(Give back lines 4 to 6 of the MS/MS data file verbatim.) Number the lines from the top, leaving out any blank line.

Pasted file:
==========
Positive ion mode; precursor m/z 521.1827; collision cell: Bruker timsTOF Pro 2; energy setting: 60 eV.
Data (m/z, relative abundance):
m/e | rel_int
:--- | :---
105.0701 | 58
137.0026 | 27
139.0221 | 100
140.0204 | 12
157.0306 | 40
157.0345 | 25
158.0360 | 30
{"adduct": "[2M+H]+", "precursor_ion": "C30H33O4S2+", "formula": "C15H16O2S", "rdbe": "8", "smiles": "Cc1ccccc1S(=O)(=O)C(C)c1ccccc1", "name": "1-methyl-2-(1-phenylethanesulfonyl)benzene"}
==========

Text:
:--- | :---
105.0701 | 58
137.0026 | 27